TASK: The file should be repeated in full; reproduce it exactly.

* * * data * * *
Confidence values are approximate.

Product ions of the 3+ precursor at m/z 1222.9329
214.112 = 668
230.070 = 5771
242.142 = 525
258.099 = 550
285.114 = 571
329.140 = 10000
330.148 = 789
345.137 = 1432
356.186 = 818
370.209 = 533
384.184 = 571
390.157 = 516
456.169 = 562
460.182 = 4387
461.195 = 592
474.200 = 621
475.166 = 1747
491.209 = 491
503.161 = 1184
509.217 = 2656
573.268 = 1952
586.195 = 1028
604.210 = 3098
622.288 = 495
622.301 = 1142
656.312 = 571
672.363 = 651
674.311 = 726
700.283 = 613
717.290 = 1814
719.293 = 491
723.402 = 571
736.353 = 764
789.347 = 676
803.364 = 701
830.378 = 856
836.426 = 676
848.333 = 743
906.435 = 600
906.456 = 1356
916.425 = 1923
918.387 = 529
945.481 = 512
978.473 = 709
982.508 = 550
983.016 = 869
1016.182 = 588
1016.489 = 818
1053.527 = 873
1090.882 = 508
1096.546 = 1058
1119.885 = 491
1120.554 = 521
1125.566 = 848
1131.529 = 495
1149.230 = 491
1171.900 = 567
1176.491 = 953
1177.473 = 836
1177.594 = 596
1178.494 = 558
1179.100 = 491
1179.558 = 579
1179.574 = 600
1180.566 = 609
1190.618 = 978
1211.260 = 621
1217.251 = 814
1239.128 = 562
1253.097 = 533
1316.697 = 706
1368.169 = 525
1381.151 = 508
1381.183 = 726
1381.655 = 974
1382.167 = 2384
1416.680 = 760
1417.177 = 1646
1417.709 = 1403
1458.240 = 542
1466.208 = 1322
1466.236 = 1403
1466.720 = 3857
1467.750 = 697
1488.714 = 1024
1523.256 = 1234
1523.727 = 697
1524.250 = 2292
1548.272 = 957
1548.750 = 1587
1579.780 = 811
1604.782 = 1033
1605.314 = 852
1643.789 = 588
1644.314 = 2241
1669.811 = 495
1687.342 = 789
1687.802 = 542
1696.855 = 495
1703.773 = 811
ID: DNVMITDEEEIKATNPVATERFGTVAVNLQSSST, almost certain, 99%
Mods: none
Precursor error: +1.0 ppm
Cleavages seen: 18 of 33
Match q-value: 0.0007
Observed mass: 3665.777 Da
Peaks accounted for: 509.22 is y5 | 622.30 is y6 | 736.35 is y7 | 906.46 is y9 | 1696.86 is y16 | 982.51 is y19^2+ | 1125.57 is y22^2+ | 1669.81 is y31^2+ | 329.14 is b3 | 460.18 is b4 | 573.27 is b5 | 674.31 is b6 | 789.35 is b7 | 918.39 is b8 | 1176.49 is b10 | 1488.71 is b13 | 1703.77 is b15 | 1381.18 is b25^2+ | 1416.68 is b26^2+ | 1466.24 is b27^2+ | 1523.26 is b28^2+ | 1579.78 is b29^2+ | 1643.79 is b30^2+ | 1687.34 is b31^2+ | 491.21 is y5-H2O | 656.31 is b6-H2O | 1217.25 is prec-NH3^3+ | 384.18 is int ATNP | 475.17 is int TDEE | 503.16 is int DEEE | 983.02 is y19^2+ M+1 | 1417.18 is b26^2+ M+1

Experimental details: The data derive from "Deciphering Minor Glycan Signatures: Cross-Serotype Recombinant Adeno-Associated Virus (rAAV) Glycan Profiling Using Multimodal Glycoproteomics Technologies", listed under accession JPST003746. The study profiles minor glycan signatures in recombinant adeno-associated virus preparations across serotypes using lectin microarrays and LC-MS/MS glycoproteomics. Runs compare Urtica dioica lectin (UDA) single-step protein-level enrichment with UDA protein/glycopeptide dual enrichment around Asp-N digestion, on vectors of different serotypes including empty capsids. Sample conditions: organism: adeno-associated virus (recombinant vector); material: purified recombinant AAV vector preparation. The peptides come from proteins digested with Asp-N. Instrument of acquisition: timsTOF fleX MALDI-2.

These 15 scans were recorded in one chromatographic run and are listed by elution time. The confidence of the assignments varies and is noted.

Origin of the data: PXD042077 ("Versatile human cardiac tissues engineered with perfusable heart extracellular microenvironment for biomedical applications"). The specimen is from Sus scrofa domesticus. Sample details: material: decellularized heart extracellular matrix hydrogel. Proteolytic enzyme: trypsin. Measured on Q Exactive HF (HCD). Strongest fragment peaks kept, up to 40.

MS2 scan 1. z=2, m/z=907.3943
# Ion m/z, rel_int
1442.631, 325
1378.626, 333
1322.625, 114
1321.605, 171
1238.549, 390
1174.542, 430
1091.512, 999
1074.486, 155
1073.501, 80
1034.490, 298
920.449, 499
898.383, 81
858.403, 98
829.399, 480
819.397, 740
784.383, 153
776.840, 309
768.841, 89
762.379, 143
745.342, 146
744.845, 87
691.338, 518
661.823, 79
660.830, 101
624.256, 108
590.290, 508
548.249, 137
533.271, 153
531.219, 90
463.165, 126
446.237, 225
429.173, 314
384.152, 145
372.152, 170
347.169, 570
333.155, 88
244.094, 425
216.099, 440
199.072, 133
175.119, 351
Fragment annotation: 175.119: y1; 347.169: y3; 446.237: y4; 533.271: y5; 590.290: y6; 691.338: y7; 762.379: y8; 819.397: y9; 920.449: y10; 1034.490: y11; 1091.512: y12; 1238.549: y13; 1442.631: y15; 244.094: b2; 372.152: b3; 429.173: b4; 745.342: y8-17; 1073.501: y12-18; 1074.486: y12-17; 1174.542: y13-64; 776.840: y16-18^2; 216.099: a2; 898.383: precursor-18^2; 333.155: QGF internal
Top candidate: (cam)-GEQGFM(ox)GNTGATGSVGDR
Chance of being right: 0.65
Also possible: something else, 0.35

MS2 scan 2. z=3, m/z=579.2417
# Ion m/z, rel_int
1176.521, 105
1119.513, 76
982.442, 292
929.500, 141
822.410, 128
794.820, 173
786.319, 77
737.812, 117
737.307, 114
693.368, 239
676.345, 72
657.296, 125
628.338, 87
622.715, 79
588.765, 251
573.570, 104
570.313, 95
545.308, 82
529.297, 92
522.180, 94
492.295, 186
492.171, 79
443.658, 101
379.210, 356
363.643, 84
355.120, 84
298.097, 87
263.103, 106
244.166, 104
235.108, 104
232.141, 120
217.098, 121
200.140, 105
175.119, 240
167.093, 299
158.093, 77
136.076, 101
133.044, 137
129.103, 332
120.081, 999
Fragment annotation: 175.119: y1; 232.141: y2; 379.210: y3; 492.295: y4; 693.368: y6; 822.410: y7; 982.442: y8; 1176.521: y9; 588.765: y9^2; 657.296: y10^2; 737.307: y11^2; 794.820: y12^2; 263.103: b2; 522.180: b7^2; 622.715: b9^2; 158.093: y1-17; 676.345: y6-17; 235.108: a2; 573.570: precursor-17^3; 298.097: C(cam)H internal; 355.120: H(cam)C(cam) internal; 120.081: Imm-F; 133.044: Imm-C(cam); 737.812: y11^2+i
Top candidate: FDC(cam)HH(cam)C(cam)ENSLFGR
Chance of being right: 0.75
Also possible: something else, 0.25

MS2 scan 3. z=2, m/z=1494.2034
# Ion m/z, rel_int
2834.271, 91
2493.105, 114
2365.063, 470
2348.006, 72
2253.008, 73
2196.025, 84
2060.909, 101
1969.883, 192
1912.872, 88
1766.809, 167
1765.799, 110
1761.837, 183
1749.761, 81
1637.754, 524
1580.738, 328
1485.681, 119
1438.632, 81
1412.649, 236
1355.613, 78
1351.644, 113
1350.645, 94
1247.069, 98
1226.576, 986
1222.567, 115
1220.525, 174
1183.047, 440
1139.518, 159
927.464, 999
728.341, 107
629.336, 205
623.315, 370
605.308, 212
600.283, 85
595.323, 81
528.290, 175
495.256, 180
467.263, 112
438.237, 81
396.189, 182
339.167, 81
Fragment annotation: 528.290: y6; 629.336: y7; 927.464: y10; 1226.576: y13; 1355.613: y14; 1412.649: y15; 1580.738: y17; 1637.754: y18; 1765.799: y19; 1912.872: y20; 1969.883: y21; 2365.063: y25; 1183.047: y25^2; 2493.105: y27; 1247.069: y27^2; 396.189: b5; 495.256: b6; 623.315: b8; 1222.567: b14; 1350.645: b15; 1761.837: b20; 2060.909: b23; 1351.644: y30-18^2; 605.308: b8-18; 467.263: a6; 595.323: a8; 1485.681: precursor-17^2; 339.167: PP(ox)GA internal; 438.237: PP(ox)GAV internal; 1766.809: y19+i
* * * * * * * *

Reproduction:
Confidence values are approximate.

Product ions of the 3+ precursor at m/z 1222.9329
214.112 = 668
230.070 = 5771
242.142 = 525
258.099 = 550
285.114 = 571
329.140 = 10000
330.148 = 789
345.137 = 1432
356.186 = 818
370.209 = 533
384.184 = 571
390.157 = 516
456.169 = 562
460.182 = 4387
461.195 = 592
474.200 = 621
475.166 = 1747
491.209 = 491
503.161 = 1184
509.217 = 2656
573.268 = 1952
586.195 = 1028
604.210 = 3098
622.288 = 495
622.301 = 1142
656.312 = 571
672.363 = 651
674.311 = 726
700.283 = 613
717.290 = 1814
719.293 = 491
723.402 = 571
736.353 = 764
789.347 = 676
803.364 = 701
830.378 = 856
836.426 = 676
848.333 = 743
906.435 = 600
906.456 = 1356
916.425 = 1923
918.387 = 529
945.481 = 512
978.473 = 709
982.508 = 550
983.016 = 869
1016.182 = 588
1016.489 = 818
1053.527 = 873
1090.882 = 508
1096.546 = 1058
1119.885 = 491
1120.554 = 521
1125.566 = 848
1131.529 = 495
1149.230 = 491
1171.900 = 567
1176.491 = 953
1177.473 = 836
1177.594 = 596
1178.494 = 558
1179.100 = 491
1179.558 = 579
1179.574 = 600
1180.566 = 609
1190.618 = 978
1211.260 = 621
1217.251 = 814
1239.128 = 562
1253.097 = 533
1316.697 = 706
1368.169 = 525
1381.151 = 508
1381.183 = 726
1381.655 = 974
1382.167 = 2384
1416.680 = 760
1417.177 = 1646
1417.709 = 1403
1458.240 = 542
1466.208 = 1322
1466.236 = 1403
1466.720 = 3857
1467.750 = 697
1488.714 = 1024
1523.256 = 1234
1523.727 = 697
1524.250 = 2292
1548.272 = 957
1548.750 = 1587
1579.780 = 811
1604.782 = 1033
1605.314 = 852
1643.789 = 588
1644.314 = 2241
1669.811 = 495
1687.342 = 789
1687.802 = 542
1696.855 = 495
1703.773 = 811
ID: DNVMITDEEEIKATNPVATERFGTVAVNLQSSST, almost certain, 99%
Mods: none
Precursor error: +1.0 ppm
Cleavages seen: 18 of 33
Match q-value: 0.0007
Observed mass: 3665.777 Da
Peaks accounted for: 509.22 is y5 | 622.30 is y6 | 736.35 is y7 | 906.46 is y9 | 1696.86 is y16 | 982.51 is y19^2+ | 1125.57 is y22^2+ | 1669.81 is y31^2+ | 329.14 is b3 | 460.18 is b4 | 573.27 is b5 | 674.31 is b6 | 789.35 is b7 | 918.39 is b8 | 1176.49 is b10 | 1488.71 is b13 | 1703.77 is b15 | 1381.18 is b25^2+ | 1416.68 is b26^2+ | 1466.24 is b27^2+ | 1523.26 is b28^2+ | 1579.78 is b29^2+ | 1643.79 is b30^2+ | 1687.34 is b31^2+ | 491.21 is y5-H2O | 656.31 is b6-H2O | 1217.25 is prec-NH3^3+ | 384.18 is int ATNP | 475.17 is int TDEE | 503.16 is int DEEE | 983.02 is y19^2+ M+1 | 1417.18 is b26^2+ M+1

Experimental details: The data derive from "Deciphering Minor Glycan Signatures: Cross-Serotype Recombinant Adeno-Associated Virus (rAAV) Glycan Profiling Using Multimodal Glycoproteomics Technologies", listed under accession JPST003746. The study profiles minor glycan signatures in recombinant adeno-associated virus preparations across serotypes using lectin microarrays and LC-MS/MS glycoproteomics. Runs compare Urtica dioica lectin (UDA) single-step protein-level enrichment with UDA protein/glycopeptide dual enrichment around Asp-N digestion, on vectors of different serotypes including empty capsids. Sample conditions: organism: adeno-associated virus (recombinant vector); material: purified recombinant AAV vector preparation. The peptides come from proteins digested with Asp-N. Instrument of acquisition: timsTOF fleX MALDI-2.

These 15 scans were recorded in one chromatographic run and are listed by elution time. The confidence of the assignments varies and is noted.

Origin of the data: PXD042077 ("Versatile human cardiac tissues engineered with perfusable heart extracellular microenvironment for biomedical applications"). The specimen is from Sus scrofa domesticus. Sample details: material: decellularized heart extracellular matrix hydrogel. Proteolytic enzyme: trypsin. Measured on Q Exactive HF (HCD). Strongest fragment peaks kept, up to 40.

MS2 scan 1. z=2, m/z=907.3943
# Ion m/z, rel_int
1442.631, 325
1378.626, 333
1322.625, 114
1321.605, 171
1238.549, 390
1174.542, 430
1091.512, 999
1074.486, 155
1073.501, 80
1034.490, 298
920.449, 499
898.383, 81
858.403, 98
829.399, 480
819.397, 740
784.383, 153
776.840, 309
768.841, 89
762.379, 143
745.342, 146
744.845, 87
691.338, 518
661.823, 79
660.830, 101
624.256, 108
590.290, 508
548.249, 137
533.271, 153
531.219, 90
463.165, 126
446.237, 225
429.173, 314
384.152, 145
372.152, 170
347.169, 570
333.155, 88
244.094, 425
216.099, 440
199.072, 133
175.119, 351
Fragment annotation: 175.119: y1; 347.169: y3; 446.237: y4; 533.271: y5; 590.290: y6; 691.338: y7; 762.379: y8; 819.397: y9; 920.449: y10; 1034.490: y11; 1091.512: y12; 1238.549: y13; 1442.631: y15; 244.094: b2; 372.152: b3; 429.173: b4; 745.342: y8-17; 1073.501: y12-18; 1074.486: y12-17; 1174.542: y13-64; 776.840: y16-18^2; 216.099: a2; 898.383: precursor-18^2; 333.155: QGF internal
Top candidate: (cam)-GEQGFM(ox)GNTGATGSVGDR
Chance of being right: 0.65
Also possible: something else, 0.35

MS2 scan 2. z=3, m/z=579.2417
# Ion m/z, rel_int
1176.521, 105
1119.513, 76
982.442, 292
929.500, 141
822.410, 128
794.820, 173
786.319, 77
737.812, 117
737.307, 114
693.368, 239
676.345, 72
657.296, 125
628.338, 87
622.715, 79
588.765, 251
573.570, 104
570.313, 95
545.308, 82
529.297, 92
522.180, 94
492.295, 186
492.171, 79
443.658, 101
379.210, 356
363.643, 84
355.120, 84
298.097, 87
263.103, 106
244.166, 104
235.108, 104
232.141, 120
217.098, 121
200.140, 105
175.119, 240
167.093, 299
158.093, 77
136.076, 101
133.044, 137
129.103, 332
120.081, 999
Fragment annotation: 175.119: y1; 232.141: y2; 379.210: y3; 492.295: y4; 693.368: y6; 822.410: y7; 982.442: y8; 1176.521: y9; 588.765: y9^2; 657.296: y10^2; 737.307: y11^2; 794.820: y12^2; 263.103: b2; 522.180: b7^2; 622.715: b9^2; 158.093: y1-17; 676.345: y6-17; 235.108: a2; 573.570: precursor-17^3; 298.097: C(cam)H internal; 355.120: H(cam)C(cam) internal; 120.081: Imm-F; 133.044: Imm-C(cam); 737.812: y11^2+i
Top candidate: FDC(cam)HH(cam)C(cam)ENSLFGR
Chance of being right: 0.75
Also possible: something else, 0.25

MS2 scan 3. z=2, m/z=1494.2034
# Ion m/z, rel_int
2834.271, 91
2493.105, 114
2365.063, 470
2348.006, 72
2253.008, 73
2196.025, 84
2060.909, 101
1969.883, 192
1912.872, 88
1766.809, 167
1765.799, 110
1761.837, 183
1749.761, 81
1637.754, 524
1580.738, 328
1485.681, 119
1438.632, 81
1412.649, 236
1355.613, 78
1351.644, 113
1350.645, 94
1247.069, 98
1226.576, 986
1222.567, 115
1220.525, 174
1183.047, 440
1139.518, 159
927.464, 999
728.341, 107
629.336, 205
623.315, 370
605.308, 212
600.283, 85
595.323, 81
528.290, 175
495.256, 180
467.263, 112
438.237, 81
396.189, 182
339.167, 81
Fragment annotation: 528.290: y6; 629.336: y7; 927.464: y10; 1226.576: y13; 1355.613: y14; 1412.649: y15; 1580.738: y17; 1637.754: y18; 1765.799: y19; 1912.872: y20; 1969.883: y21; 2365.063: y25; 1183.047: y25^2; 2493.105: y27; 1247.069: y27^2; 396.189: b5; 495.256: b6; 623.315: b8; 1222.567: b14; 1350.645: b15; 1761.837: b20; 2060.909: b23; 1351.644: y30-18^2; 605.308: b8-18; 467.263: a6; 595.323: a8; 1485.681: precursor-17^2; 339.167: PP(ox)GA internal; 438.237: PP(ox)GAV internal; 1766.809: y19+i